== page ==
I still have goals of wanting to get better. It’s just not the stress of it, though, not knowing what the game plan is to get better or listening to outside noise. Right now, I shut that off and I just focus on what I’m doing and continue to try to figure out ways to get better.
That’s how it looked. It looked like you were in control and not overwhelmed at all.
I appreciate that, thank you.
Did it give you some closure, coming back and playing the way you did? Obviously, you left here as a young guy. Obviously, it didn’t end the way you wanted. But was there some sense of closure in being able to come back and play how you really wanted?
Yeah, I mean, obviously coming in as a young guy to Toronto, I really had no idea the expectation. I knew what I was drafted for, as far as being a physical defenceman and trying to play heavy minutes. And then right when I came in, the league sort of changed a little bit in the sense where (defencemen) were jumping up in the play a little more and trying to contribute numbers. And I looked at guys around me that were being drafted high, and they were putting up numbers. And really even in junior, I didn’t even hit 30 points. So all of a sudden, I’m almost trying to figure out what my identity is as a player. And I think it took me a while to where now I’m at the point where I know what my identity is.
And as far as closure, I mean, I don’t even know if I look at it as closure. I look at it as I’m really happy I got the opportunity. I always kind of dreamt of coming back and playing in Toronto. And obviously, you know, I didn’t think that would be a possibility, especially when you’re going through waivers and you’re looking at it and you’re like, “Well, they passed on me again. I think that they could use a physical defenceman, but they passed on me again. So it’s probably never going to happen.” And when it finally happened, I was just really grateful for the opportunity.
When I first put on that jersey again for the first time in Calgary, after I got traded, I almost couldn’t believe it. Like, being out there in warmups, I actually couldn’t believe it. I don’t think of it as closure. I was just really grateful for the opportunity to get to play there again. And the fans were always so good to me. I love the organization and, unfortunately, sort of the business side as far as (coming) back kind of got in the way with the salary cap and everything like that. But there’s no question that I loved every moment playing in Toronto and (I’m) really, really grateful that I got that second opportunity. I could feel the support from the fans and everything. It worked out the way it was supposed to.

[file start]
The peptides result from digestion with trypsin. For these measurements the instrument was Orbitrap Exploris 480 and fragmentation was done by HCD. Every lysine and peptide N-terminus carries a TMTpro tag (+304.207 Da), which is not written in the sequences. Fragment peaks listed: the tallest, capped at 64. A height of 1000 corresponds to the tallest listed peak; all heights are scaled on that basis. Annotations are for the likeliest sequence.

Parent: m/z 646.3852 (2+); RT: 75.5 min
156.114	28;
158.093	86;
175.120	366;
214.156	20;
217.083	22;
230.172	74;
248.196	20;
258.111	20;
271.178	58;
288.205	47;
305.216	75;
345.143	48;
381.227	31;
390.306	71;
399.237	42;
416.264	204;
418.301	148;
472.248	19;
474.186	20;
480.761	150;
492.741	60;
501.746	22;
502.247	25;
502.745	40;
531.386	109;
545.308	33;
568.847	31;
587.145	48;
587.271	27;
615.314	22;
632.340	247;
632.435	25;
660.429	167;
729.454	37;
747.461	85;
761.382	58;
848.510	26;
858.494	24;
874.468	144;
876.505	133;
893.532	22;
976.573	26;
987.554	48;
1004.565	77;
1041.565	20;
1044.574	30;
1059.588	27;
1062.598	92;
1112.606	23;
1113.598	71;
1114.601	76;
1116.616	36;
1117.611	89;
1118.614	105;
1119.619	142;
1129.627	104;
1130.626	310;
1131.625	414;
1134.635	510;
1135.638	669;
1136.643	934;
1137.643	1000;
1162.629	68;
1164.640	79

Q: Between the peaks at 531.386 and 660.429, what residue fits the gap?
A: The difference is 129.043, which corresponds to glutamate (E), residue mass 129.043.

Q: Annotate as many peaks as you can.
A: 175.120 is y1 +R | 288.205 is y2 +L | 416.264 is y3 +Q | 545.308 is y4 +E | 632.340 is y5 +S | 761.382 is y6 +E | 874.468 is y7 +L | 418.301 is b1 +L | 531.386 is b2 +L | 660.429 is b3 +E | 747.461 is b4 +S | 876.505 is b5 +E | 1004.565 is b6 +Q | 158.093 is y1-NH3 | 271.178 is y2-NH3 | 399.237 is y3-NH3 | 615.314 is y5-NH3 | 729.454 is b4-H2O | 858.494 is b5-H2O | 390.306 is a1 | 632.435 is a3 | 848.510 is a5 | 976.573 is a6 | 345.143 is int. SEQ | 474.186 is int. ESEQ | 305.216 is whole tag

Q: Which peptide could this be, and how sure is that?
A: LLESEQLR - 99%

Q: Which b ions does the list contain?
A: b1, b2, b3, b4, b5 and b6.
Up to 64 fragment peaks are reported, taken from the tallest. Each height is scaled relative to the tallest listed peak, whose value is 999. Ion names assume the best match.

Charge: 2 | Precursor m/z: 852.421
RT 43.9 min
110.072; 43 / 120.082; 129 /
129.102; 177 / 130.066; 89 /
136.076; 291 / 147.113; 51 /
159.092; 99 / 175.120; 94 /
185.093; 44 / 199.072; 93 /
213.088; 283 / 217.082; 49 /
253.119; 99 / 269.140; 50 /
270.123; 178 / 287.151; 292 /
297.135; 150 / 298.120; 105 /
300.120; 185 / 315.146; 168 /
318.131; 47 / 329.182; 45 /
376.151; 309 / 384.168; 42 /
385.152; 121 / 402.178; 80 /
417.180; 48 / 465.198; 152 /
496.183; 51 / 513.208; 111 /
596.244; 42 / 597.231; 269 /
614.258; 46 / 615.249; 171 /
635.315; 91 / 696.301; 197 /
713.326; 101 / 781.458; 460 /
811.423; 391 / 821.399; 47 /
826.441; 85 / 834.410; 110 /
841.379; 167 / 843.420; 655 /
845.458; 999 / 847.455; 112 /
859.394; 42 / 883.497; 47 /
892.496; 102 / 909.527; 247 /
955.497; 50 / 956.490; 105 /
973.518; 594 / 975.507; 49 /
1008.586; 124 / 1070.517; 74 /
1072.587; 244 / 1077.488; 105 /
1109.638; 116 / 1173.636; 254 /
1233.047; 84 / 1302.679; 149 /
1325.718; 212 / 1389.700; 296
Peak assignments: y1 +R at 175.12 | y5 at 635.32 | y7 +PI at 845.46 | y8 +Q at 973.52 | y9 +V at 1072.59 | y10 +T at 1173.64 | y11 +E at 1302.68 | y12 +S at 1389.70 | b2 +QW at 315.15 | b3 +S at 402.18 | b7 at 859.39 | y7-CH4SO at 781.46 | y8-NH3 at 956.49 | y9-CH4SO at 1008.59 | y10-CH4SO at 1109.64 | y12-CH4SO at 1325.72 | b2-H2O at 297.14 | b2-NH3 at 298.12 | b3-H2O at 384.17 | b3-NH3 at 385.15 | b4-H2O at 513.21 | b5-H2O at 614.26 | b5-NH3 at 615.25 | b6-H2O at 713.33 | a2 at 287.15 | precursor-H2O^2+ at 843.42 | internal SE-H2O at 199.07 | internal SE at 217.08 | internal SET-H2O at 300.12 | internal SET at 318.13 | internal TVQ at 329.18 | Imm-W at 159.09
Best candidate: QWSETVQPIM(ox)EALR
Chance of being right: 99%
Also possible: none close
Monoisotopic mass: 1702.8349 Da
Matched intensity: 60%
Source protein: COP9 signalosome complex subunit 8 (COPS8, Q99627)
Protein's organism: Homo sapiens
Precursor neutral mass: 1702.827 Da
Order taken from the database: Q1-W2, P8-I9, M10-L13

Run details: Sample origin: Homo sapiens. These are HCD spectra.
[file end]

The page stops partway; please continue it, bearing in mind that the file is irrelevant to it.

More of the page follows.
I’m happy to be in Nashville now. We got a great group of guys here, too. But there’s no question that getting the chance to go back and play playoff hockey with the Leafs is something I didn’t think would happen, and it was very special to get that opportunity.
You know the passion of the fan base as well as anyone. What would you tell a Leaf fan who asked you why they should believe that this team — you’ve been with that group, you’ve been in that room — has it in them to eventually get over the hump? You’ve won Cups. You know what it takes.
Well, I’m a big believer in — I think they’ve got a great culture there. And I think that the guys that they’re building around are only getting better, and those experiences only help. You look at Tampa when they won. They lost out in the playoffs a bunch of times — in the finals, in the semifinals, in the first round — and eventually they got over the hump. You need the experience to eventually get there. Auston Matthews is a total pro. Mitch Marner, I know he takes heat at times, but he puts up 100 points, plays at both ends. I’d put him on my team all day. He’s an unbelievable guy. Morgan Rielly, he’s a true No. 1 (defenceman). You’ve got (William) Nylander. You’ve got John Tavares. He’s a great captain and puts in the work; like, it’s an unmatched sort of thing. So they got all the right pieces and they’ve got some good depth guys, too. It’s obviously a tough market, but the guys in the room, they want it more or as much as anyone in the league. They obviously have a great group of guys there, and I was impressed with the culture that they’ve built there since my first go around.
(Top photo: Derek Cain / Getty Images)